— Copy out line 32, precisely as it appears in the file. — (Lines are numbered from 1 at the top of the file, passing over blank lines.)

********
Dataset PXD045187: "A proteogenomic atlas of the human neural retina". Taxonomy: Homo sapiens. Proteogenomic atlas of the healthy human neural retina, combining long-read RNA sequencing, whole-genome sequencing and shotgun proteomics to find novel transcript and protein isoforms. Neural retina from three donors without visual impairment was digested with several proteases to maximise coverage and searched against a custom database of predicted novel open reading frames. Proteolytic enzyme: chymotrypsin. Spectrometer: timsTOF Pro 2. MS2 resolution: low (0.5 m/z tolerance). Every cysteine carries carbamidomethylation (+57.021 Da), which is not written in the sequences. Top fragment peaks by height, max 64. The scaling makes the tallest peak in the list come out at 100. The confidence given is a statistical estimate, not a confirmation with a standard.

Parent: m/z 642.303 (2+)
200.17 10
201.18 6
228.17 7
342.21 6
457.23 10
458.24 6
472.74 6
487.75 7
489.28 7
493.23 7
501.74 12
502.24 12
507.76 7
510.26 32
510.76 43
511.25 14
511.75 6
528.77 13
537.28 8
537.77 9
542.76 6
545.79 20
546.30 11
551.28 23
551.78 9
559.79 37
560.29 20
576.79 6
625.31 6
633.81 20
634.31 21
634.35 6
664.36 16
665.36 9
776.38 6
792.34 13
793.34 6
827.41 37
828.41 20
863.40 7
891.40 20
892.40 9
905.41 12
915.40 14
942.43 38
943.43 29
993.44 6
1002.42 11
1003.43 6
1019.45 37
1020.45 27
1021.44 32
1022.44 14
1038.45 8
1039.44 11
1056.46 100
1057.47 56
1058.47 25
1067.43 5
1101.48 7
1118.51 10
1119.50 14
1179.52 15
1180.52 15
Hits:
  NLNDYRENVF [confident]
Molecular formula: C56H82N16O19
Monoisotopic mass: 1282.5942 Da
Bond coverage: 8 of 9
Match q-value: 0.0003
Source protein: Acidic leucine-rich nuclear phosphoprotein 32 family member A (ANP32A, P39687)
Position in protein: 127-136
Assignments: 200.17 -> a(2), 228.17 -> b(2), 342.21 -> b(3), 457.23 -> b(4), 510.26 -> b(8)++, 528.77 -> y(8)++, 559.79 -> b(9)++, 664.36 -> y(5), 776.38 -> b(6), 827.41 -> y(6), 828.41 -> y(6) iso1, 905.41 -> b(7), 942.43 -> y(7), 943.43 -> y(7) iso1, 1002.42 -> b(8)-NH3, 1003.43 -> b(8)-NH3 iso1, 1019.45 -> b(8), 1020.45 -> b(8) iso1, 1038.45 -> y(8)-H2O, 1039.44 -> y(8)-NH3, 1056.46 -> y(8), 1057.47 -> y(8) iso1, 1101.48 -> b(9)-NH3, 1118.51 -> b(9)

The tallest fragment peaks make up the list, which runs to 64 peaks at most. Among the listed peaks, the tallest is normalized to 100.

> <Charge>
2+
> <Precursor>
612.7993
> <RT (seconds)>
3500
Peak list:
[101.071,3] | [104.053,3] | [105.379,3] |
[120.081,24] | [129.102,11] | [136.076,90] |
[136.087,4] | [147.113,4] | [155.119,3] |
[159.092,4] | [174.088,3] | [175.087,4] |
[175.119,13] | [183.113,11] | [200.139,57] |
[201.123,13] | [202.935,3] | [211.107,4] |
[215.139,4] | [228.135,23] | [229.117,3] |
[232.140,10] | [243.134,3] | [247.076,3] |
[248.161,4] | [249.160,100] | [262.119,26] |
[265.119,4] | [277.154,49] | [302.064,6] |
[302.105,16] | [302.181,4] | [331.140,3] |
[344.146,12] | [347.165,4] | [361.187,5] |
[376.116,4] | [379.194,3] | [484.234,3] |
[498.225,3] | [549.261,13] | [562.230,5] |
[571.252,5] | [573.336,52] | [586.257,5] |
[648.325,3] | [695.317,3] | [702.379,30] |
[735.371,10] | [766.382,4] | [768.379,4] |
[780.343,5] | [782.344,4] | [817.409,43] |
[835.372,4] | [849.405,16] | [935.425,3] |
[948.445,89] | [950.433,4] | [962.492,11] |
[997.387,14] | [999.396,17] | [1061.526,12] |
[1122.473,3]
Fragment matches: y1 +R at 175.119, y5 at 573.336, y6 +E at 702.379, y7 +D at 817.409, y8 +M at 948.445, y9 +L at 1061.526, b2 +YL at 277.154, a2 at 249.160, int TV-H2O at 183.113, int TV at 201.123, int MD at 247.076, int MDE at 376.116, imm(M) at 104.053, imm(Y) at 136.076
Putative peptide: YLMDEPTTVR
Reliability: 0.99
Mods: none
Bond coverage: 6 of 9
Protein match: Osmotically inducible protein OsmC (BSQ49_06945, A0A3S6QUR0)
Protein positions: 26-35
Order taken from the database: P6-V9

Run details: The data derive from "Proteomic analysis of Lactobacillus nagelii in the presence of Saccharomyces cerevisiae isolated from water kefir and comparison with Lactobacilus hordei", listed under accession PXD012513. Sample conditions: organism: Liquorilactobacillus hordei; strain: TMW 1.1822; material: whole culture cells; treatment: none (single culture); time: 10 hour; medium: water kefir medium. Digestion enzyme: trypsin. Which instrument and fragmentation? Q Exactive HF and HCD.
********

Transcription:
633.81 20